After denying allegations last month that the US military has caused civilian casualties in Somalia, US Africa Command said on Friday that an airstrike in April 2018 resulted in two civilian deaths.
The announcement comes after a report by Amnesty International found that at least five US airstrikes resulted in civilian casualties in Somalia, prompting Gen. Thomas Waldhauser, head of Africom, to order a review of all airstrikes conducted in Somalia since 2017.
The airstrike wasn’t one of the five cited by Amnesty. Africom said it found “credible evidence” of the civilian casualties after the strike but they were not reported to senior officials until last week due to a reporting error.
US Central Command has conducted eight counterterrorism strikes in Yemen against AQAP so far in 2019.
Last month, Gen. Charles Dunlap wrote in Just Security in support of the Trump administration’s executive order rescinding the requirement of releasing the number of civilians and combatants killed in US operations outside areas of active hostilities, comparing it to the practice of using body counts as a metric of success in Vietnam. CIVIC’s Dan Mahanty and Alex Moorehead, of Columbia Law School, respond to Dunlap’s essay, arguing in favor of greater transparency and explaining the relevance of civilian casualty figures for civilian harm mitigation.
On Thursday, the House voted to force an end to US military involvement in the Saudi-led coalition’s war in Yemen, denouncing the bombing campaign as worsening the humanitarian crisis. The resolution, which was passed by the Senate in March, now goes to President Trump, who is expected to veto it.
While the vote marks an important rebuke to President Trump, it is unclear what impact the passing of the resolution will have on the situation in Yemen.
The resolution raises the question of when the United States is at war, Missy Ryan writes in the Washington Post. The measure, which references invokes the War Powers Resolution, says that the US has “been introduced into hostilities” in Yemen by providing targeting assistance, intelligence sharing, and mid-air refueling. However, the Trump administration has argued that the United States plays only a supporting role in the conflict, so the US cannot be constrained by the War Powers Resolution.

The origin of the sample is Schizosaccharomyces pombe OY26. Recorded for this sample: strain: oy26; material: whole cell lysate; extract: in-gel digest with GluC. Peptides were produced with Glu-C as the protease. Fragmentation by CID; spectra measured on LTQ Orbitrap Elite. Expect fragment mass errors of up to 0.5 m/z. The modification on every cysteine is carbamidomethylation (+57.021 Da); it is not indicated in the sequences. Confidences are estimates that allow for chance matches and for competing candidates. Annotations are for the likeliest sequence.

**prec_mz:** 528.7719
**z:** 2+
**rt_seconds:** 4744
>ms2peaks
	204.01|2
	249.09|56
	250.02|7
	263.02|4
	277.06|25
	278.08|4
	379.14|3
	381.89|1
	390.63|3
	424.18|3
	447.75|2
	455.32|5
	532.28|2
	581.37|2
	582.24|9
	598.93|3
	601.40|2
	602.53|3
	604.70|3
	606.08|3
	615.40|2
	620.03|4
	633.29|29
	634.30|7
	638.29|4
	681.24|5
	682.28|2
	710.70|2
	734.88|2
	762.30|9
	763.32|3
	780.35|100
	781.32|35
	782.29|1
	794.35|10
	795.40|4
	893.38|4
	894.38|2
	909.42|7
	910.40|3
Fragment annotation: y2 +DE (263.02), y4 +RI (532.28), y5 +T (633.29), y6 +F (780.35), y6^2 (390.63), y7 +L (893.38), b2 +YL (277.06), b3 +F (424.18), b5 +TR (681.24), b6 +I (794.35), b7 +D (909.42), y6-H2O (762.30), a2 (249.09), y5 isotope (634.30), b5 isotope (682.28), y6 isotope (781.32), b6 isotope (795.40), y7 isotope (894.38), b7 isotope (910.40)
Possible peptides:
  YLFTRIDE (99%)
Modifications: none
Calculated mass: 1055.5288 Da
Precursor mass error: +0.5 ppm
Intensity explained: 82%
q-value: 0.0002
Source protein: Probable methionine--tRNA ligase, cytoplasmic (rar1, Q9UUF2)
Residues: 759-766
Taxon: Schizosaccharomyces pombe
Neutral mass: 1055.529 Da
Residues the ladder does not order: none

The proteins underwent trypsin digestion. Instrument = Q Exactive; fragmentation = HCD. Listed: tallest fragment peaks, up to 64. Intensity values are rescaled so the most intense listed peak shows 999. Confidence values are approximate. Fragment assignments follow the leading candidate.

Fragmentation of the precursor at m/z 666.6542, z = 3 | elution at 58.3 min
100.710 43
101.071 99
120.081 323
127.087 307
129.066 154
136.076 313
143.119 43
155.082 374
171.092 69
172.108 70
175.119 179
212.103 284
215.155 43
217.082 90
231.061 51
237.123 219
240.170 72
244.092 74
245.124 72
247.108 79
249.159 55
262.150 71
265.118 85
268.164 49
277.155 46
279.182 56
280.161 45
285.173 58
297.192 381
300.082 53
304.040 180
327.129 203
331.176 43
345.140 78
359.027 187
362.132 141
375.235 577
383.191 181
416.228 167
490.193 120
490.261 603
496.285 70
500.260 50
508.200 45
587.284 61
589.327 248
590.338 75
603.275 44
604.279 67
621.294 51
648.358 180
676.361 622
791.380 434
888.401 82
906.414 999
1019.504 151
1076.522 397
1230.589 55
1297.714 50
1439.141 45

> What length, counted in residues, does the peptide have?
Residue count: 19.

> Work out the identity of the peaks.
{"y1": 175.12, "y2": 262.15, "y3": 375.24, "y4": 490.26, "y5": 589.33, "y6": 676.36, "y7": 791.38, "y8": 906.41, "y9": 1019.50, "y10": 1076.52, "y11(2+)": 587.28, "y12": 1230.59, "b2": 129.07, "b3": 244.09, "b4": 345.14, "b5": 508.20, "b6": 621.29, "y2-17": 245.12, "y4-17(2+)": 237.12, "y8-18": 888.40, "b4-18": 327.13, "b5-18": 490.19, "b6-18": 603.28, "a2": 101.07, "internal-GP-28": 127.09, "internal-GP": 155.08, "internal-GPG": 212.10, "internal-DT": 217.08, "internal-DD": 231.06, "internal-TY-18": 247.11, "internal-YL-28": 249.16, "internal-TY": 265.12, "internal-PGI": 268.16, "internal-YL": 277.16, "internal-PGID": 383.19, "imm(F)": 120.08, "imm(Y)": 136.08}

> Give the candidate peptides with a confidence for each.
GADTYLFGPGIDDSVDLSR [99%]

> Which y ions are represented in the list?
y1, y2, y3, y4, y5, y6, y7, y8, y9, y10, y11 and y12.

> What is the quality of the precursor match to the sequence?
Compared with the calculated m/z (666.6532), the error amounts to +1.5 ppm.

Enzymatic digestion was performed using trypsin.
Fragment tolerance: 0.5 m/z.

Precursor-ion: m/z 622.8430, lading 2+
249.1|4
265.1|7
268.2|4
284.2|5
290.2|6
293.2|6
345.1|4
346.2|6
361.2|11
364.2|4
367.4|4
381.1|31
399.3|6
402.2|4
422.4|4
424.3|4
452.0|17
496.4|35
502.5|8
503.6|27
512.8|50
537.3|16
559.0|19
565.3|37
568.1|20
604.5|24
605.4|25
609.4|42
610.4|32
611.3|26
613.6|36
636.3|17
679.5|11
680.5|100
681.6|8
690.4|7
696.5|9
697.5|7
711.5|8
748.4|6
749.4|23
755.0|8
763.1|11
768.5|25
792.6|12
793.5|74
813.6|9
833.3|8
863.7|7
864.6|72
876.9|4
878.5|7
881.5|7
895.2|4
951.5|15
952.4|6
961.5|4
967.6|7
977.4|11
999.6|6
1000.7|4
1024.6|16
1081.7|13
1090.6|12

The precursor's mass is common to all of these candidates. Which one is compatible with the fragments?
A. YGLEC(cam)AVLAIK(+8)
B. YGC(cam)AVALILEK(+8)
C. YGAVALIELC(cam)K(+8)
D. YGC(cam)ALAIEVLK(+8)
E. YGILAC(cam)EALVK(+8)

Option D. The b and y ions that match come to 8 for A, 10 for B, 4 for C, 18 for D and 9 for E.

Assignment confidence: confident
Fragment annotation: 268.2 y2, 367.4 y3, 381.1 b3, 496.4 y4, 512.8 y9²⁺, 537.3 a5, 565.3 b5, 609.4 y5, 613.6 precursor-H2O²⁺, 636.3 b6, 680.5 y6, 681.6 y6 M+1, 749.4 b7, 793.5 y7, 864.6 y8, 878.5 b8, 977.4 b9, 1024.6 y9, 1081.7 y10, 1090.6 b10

ON THE CONGRESSIONAL AGENDA
- Tuesday, April 9 – 9:30am – House Foreign Affairs Committee – FY 2020 Foreign Assistance Budget Policy Priorities
- Tuesday, April 9 – 2:30pm – Senate Armed Services Committee – CLOSED: United States Special Operations Command’s Efforts to Transform the Force for Future Security Challenges and Implement the National Defense Strategy
- Wednesday, April 10 – 9:15am – Senate Foreign Relations Committee – Review of the FY 2020 State Department Budget Request
- Wednesday, April 10 – 9:30am – House Foreign Affairs Committee – The importance of U.S. Assistance to Central America
- Wednesday, April 10 – 10:00am – House Armed Services Committee – The FY20 National Defense Authorization Budget Request for the Department of Navy
- April 8: Center for Strategic and International Studies – Iraqi Public Opinion 16 Years After the Invasion
- April 9: US Institute of Peace – A Conversation with Central African Republic President Touadéra: Prospects for Peace in the Central African Republic
- April 10: Carnegie Endowment for International Peace – Democracy Under Assault: How American Foreign Policy Can Rise to the Challenge
- May 6: Stimson Center – Growth in Global Arms Transfers and Military Spending